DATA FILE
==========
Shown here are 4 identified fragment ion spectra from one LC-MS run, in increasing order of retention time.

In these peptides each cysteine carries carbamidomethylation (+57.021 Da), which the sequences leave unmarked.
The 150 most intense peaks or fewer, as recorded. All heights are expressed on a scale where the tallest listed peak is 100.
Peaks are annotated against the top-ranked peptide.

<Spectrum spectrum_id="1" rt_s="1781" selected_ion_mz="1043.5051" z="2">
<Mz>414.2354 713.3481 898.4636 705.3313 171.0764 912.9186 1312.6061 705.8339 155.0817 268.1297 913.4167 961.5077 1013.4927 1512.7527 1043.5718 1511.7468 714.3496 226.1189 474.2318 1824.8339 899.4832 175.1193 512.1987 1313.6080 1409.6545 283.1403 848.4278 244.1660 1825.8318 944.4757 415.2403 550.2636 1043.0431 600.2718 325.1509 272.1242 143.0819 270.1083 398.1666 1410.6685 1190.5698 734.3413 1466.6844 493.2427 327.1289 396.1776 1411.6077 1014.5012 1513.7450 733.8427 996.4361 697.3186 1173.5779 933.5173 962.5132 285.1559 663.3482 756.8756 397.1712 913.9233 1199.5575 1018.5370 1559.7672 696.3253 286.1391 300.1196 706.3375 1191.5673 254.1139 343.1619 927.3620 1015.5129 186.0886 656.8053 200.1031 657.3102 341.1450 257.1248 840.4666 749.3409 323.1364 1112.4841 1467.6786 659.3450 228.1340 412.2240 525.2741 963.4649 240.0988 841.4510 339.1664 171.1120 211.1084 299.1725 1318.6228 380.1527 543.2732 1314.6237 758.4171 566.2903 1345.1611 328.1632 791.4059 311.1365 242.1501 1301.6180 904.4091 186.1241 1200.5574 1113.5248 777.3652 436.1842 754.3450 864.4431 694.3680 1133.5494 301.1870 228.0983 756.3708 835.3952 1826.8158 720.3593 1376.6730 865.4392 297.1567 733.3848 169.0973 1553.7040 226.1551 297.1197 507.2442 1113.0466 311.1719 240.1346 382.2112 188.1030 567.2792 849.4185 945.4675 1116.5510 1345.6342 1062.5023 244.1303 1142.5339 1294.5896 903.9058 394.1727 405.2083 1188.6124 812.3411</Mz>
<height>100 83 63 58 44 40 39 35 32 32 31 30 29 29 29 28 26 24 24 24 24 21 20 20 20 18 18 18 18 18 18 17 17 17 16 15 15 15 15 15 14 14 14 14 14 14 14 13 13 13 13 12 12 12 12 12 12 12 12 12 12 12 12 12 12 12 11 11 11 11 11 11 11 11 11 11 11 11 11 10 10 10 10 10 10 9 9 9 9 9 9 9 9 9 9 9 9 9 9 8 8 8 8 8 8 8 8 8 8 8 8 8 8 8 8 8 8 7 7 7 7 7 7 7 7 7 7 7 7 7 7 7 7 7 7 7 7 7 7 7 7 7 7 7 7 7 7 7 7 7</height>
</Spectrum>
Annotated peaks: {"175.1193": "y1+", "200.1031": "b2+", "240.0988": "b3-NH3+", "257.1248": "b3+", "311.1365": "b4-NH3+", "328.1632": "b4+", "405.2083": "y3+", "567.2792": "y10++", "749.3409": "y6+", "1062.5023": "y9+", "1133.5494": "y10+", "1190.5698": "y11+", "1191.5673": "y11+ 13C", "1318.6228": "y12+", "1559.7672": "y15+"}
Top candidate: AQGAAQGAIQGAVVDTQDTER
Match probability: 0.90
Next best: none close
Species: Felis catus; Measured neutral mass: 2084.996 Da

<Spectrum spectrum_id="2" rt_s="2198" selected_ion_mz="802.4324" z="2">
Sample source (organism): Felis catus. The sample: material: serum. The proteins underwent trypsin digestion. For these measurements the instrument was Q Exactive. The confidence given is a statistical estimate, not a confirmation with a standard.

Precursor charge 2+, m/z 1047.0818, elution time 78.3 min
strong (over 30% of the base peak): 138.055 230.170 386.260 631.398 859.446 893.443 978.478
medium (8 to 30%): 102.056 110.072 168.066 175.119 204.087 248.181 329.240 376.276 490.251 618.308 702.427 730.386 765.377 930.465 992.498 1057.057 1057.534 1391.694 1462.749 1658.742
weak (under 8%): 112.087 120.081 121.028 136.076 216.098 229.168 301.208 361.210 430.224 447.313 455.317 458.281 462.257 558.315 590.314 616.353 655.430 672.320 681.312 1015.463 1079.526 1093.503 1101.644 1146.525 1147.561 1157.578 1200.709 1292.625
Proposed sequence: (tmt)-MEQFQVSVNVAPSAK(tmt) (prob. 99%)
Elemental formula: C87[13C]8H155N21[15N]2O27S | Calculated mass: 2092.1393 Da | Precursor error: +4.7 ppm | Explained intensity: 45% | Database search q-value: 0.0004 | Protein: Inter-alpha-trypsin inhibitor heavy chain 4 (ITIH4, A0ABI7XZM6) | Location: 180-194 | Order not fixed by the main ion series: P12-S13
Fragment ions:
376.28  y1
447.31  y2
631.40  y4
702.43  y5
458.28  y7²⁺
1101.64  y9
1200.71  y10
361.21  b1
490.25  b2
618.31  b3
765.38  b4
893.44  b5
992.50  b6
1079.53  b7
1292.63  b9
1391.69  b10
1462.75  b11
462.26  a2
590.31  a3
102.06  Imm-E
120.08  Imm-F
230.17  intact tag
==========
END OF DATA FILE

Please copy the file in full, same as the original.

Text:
Shown here are 4 identified fragment ion spectra from one LC-MS run, in increasing order of retention time.

In these peptides each cysteine carries carbamidomethylation (+57.021 Da), which the sequences leave unmarked.
The 150 most intense peaks or fewer, as recorded. All heights are expressed on a scale where the tallest listed peak is 100.
Peaks are annotated against the top-ranked peptide.

<Spectrum spectrum_id="1" rt_s="1781" selected_ion_mz="1043.5051" z="2">
<Mz>414.2354 713.3481 898.4636 705.3313 171.0764 912.9186 1312.6061 705.8339 155.0817 268.1297 913.4167 961.5077 1013.4927 1512.7527 1043.5718 1511.7468 714.3496 226.1189 474.2318 1824.8339 899.4832 175.1193 512.1987 1313.6080 1409.6545 283.1403 848.4278 244.1660 1825.8318 944.4757 415.2403 550.2636 1043.0431 600.2718 325.1509 272.1242 143.0819 270.1083 398.1666 1410.6685 1190.5698 734.3413 1466.6844 493.2427 327.1289 396.1776 1411.6077 1014.5012 1513.7450 733.8427 996.4361 697.3186 1173.5779 933.5173 962.5132 285.1559 663.3482 756.8756 397.1712 913.9233 1199.5575 1018.5370 1559.7672 696.3253 286.1391 300.1196 706.3375 1191.5673 254.1139 343.1619 927.3620 1015.5129 186.0886 656.8053 200.1031 657.3102 341.1450 257.1248 840.4666 749.3409 323.1364 1112.4841 1467.6786 659.3450 228.1340 412.2240 525.2741 963.4649 240.0988 841.4510 339.1664 171.1120 211.1084 299.1725 1318.6228 380.1527 543.2732 1314.6237 758.4171 566.2903 1345.1611 328.1632 791.4059 311.1365 242.1501 1301.6180 904.4091 186.1241 1200.5574 1113.5248 777.3652 436.1842 754.3450 864.4431 694.3680 1133.5494 301.1870 228.0983 756.3708 835.3952 1826.8158 720.3593 1376.6730 865.4392 297.1567 733.3848 169.0973 1553.7040 226.1551 297.1197 507.2442 1113.0466 311.1719 240.1346 382.2112 188.1030 567.2792 849.4185 945.4675 1116.5510 1345.6342 1062.5023 244.1303 1142.5339 1294.5896 903.9058 394.1727 405.2083 1188.6124 812.3411</Mz>
<height>100 83 63 58 44 40 39 35 32 32 31 30 29 29 29 28 26 24 24 24 24 21 20 20 20 18 18 18 18 18 18 17 17 17 16 15 15 15 15 15 14 14 14 14 14 14 14 13 13 13 13 12 12 12 12 12 12 12 12 12 12 12 12 12 12 12 11 11 11 11 11 11 11 11 11 11 11 11 11 10 10 10 10 10 10 9 9 9 9 9 9 9 9 9 9 9 9 9 9 8 8 8 8 8 8 8 8 8 8 8 8 8 8 8 8 8 8 7 7 7 7 7 7 7 7 7 7 7 7 7 7 7 7 7 7 7 7 7 7 7 7 7 7 7 7 7 7 7 7 7</height>
</Spectrum>
Annotated peaks: {"175.1193": "y1+", "200.1031": "b2+", "240.0988": "b3-NH3+", "257.1248": "b3+", "311.1365": "b4-NH3+", "328.1632": "b4+", "405.2083": "y3+", "567.2792": "y10++", "749.3409": "y6+", "1062.5023": "y9+", "1133.5494": "y10+", "1190.5698": "y11+", "1191.5673": "y11+ 13C", "1318.6228": "y12+", "1559.7672": "y15+"}
Top candidate: AQGAAQGAIQGAVVDTQDTER
Match probability: 0.90
Next best: none close
Species: Felis catus; Measured neutral mass: 2084.996 Da

<Spectrum spectrum_id="2" rt_s="2198" selected_ion_mz="802.4324" z="2">
Sample source (organism): Felis catus. The sample: material: serum. The proteins underwent trypsin digestion. For these measurements the instrument was Q Exactive. The confidence given is a statistical estimate, not a confirmation with a standard.

Precursor charge 2+, m/z 1047.0818, elution time 78.3 min
strong (over 30% of the base peak): 138.055 230.170 386.260 631.398 859.446 893.443 978.478
medium (8 to 30%): 102.056 110.072 168.066 175.119 204.087 248.181 329.240 376.276 490.251 618.308 702.427 730.386 765.377 930.465 992.498 1057.057 1057.534 1391.694 1462.749 1658.742
weak (under 8%): 112.087 120.081 121.028 136.076 216.098 229.168 301.208 361.210 430.224 447.313 455.317 458.281 462.257 558.315 590.314 616.353 655.430 672.320 681.312 1015.463 1079.526 1093.503 1101.644 1146.525 1147.561 1157.578 1200.709 1292.625
Proposed sequence: (tmt)-MEQFQVSVNVAPSAK(tmt) (prob. 99%)
Elemental formula: C87[13C]8H155N21[15N]2O27S | Calculated mass: 2092.1393 Da | Precursor error: +4.7 ppm | Explained intensity: 45% | Database search q-value: 0.0004 | Protein: Inter-alpha-trypsin inhibitor heavy chain 4 (ITIH4, A0ABI7XZM6) | Location: 180-194 | Order not fixed by the main ion series: P12-S13
Fragment ions:
376.28  y1
447.31  y2
631.40  y4
702.43  y5
458.28  y7²⁺
1101.64  y9
1200.71  y10
361.21  b1
490.25  b2
618.31  b3
765.38  b4
893.44  b5
992.50  b6
1079.53  b7
1292.63  b9
1391.69  b10
1462.75  b11
462.26  a2
590.31  a3
102.06  Imm-E
120.08  Imm-F
230.17  intact tag